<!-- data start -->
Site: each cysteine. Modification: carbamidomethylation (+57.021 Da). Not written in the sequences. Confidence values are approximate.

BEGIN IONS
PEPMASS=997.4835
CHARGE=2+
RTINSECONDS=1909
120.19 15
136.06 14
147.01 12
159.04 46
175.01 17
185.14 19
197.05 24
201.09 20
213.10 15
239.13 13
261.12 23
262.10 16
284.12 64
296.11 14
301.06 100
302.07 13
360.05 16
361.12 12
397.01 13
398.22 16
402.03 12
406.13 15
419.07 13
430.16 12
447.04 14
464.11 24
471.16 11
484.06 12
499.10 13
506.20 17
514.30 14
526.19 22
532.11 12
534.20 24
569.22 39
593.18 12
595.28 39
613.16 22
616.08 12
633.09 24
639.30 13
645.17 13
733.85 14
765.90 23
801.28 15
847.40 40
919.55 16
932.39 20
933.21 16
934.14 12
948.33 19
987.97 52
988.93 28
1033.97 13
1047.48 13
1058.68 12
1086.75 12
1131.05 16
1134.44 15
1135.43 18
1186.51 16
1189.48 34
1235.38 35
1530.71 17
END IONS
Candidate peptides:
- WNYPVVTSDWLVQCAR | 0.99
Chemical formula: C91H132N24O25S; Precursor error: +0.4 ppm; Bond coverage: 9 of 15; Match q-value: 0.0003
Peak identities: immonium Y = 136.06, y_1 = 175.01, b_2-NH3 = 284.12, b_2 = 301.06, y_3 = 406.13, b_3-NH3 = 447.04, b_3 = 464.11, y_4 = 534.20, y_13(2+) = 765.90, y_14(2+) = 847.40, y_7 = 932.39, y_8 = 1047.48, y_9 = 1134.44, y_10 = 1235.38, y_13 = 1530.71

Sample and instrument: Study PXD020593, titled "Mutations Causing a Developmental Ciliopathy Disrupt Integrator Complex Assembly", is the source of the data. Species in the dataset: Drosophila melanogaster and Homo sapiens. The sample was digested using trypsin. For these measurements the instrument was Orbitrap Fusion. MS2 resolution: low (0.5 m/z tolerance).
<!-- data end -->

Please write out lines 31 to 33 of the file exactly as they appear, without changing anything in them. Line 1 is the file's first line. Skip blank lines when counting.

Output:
464.11 24
471.16 11
484.06 12